In reading recent student writing, I've noticed the following common errors. Make sure to avoid these or revise them out of your formal writing! …scroll down if needed…
- they're/there/their Homophone
- Apostrophe Problems
- Naked Quotations
- Proper MLA Citation (Page Citation)
- Commas after Introductory Phrases
- than versus then
- Comma Usage
- First off, save yourself confusion and NEVER use they're in formal writing. Write out they are.
- their is a possessive pronoun. This means that whatever follows it will be a noun that belongs to something else (their dog, their idea, their neighbor all show possession). Many students find it useful to remember:
- I = person … the I in their reminds them that we're talking about a person/character/group owning something.
- there is usually an adverb indicating location or existence.
- Where? There.
- Do dogs exist? There are several kinds of dogs.
This is very straighforward: In the English language there exist only two purposes for an apostrophe:
- To show POSSESSION
- Mr. Gardner's website
- the team's record
- America's population
- To show that LETTERS HAVE BEEN REMOVED in order to make a contraction
- can't = cannot (the apostrophe shows that the N and O have been removed)
- she's = she is (the apostrphe shows that the I has been removed)
- The nine dog's are running. (WRONG!!!)
- I have four hamburger's for lunch. (WRONG!!!)
When you give directly quoted text evidence in a paragraph, the quotation cannot stand alone:
There are many reasons to agree. "The government has shown that the rules are correct" (7). Correct rules must be followed.
There are many reasons to agree. As David Smith points out, "The government has shown that the rules are correct" (7). Correct rules must be followed.
The easiest way to make sure you don't have a naked quote is to open with a clause like the example above. Even more sophisticated is to integrate the quote into the grammar of your own sentence so that if read aloud, the quote blends in seamlessly with your own wording:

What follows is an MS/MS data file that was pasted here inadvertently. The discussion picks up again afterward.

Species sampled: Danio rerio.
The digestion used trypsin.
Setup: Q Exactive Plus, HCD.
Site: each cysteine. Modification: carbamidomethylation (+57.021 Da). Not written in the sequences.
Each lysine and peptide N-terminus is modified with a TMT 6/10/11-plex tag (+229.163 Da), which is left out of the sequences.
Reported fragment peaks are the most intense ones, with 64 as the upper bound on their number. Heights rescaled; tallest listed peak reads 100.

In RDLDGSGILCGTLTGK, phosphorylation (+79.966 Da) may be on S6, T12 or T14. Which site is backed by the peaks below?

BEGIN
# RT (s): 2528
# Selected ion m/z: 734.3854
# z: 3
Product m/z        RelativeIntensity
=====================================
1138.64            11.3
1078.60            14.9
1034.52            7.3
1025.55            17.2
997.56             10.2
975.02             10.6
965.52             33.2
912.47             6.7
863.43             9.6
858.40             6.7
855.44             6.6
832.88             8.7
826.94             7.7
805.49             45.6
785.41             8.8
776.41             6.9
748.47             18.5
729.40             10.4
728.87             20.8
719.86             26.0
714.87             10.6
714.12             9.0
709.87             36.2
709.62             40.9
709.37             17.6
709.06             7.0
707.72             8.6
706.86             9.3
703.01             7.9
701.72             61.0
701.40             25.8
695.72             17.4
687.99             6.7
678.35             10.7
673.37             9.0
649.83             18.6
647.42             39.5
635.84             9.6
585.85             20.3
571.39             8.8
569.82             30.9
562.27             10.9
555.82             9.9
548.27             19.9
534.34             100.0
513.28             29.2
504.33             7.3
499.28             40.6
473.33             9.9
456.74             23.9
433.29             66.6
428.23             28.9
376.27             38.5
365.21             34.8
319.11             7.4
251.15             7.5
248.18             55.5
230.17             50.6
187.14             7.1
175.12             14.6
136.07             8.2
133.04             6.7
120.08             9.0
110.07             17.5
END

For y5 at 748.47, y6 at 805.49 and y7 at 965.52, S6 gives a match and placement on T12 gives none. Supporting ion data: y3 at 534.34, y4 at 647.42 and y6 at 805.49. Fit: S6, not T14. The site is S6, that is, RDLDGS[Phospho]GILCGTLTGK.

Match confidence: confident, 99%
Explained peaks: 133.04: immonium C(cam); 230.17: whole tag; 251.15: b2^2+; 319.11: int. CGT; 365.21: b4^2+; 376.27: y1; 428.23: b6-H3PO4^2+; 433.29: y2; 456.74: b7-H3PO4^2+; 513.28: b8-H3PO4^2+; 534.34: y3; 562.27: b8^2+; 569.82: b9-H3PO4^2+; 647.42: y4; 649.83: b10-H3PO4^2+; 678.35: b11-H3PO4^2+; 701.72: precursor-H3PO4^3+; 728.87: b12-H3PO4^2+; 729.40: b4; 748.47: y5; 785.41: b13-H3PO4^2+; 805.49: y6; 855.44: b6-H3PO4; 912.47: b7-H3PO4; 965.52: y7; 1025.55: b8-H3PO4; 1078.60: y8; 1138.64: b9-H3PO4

There are many reasons to agree. Various Supreme Court rulings have "shown that the rules are correct" (7). Correct rules must be followed.
NOTE: refer to the Yellow Format and Documentation Guide for details about citing sources when there are multiple sources used in a paper. The instructions below are useful when only one source is being used, such as when you write about a single story, novel, peom, or other work of literature.
When you are citing a page number after a direct quotation, here are the basics:
- Do not use the word page or any abbreviation of page such as p., pg., or pag.
- The period ALWAYS GOES AFTER the parenthesis of the page citation.
- If there is a comma, semi-colon, colon, dash, or period at the very end inside your quoted "text," drop that punctuation.
- If there is a question mark or exclamation point at the very end inside your quoted "text," keep it.
- There is always a SPACE after the closing "quotation marks."
She said "That citataion looks right" (47).
- She said "That doesn't look right." (47)
- She said "That doesn't look right (47)".
- She said "That doesn't look right," (47).
- She said "That doesn't look right" (page 47).
Commas after Introductory Phrases
If you begin with a preposition, expect that a comma will soon come after.
in, on, over, near, below, above, through, beneath, throughout, before, after, during, preceeding, by, next to (and more…)
Proper use of comma after introductory prepositional phrase:
In the beginning of the novel, the animals were happy.
Before the crash, people braced themselves.
During the poem, imagery is used.
than versus then
THEN always implies sequence in time or space:
I will go to the store then to the restaurant.
First you'll see the blue house and then the green house.
THAN always illustrates comparison:
I am stronger than my brother.
She is smarter than a fifth grader.
If you do your own online searches for "writing help," be very careful that you don't drift into a "paper mill," where students buy and sell essays. Using an essay from the internet and passing it off as your own work is plagiarism, will be caught, and will be punished severely. As a reminder, my class policy on plagiarism is articulated in my syllabus (see tab above). If you're just looking for help, consider checking out the sites below:
- The CHS Format and Documentation Guide (MLA formatting and citations)
- The CHS Library Information Center Homepage
- The Purdue University OWL (Online Writing Lab)
- "The Nuts and Bolts of College Writing"
- EssayInfo.com (this page has a list of various kinds of essays and a handful of useful links)
- UNC Quick Sheet about Thesis Statements, and many other handouts on a variety of writing topics
If you find a link that you think is a great resource and which you find useful, email it to me!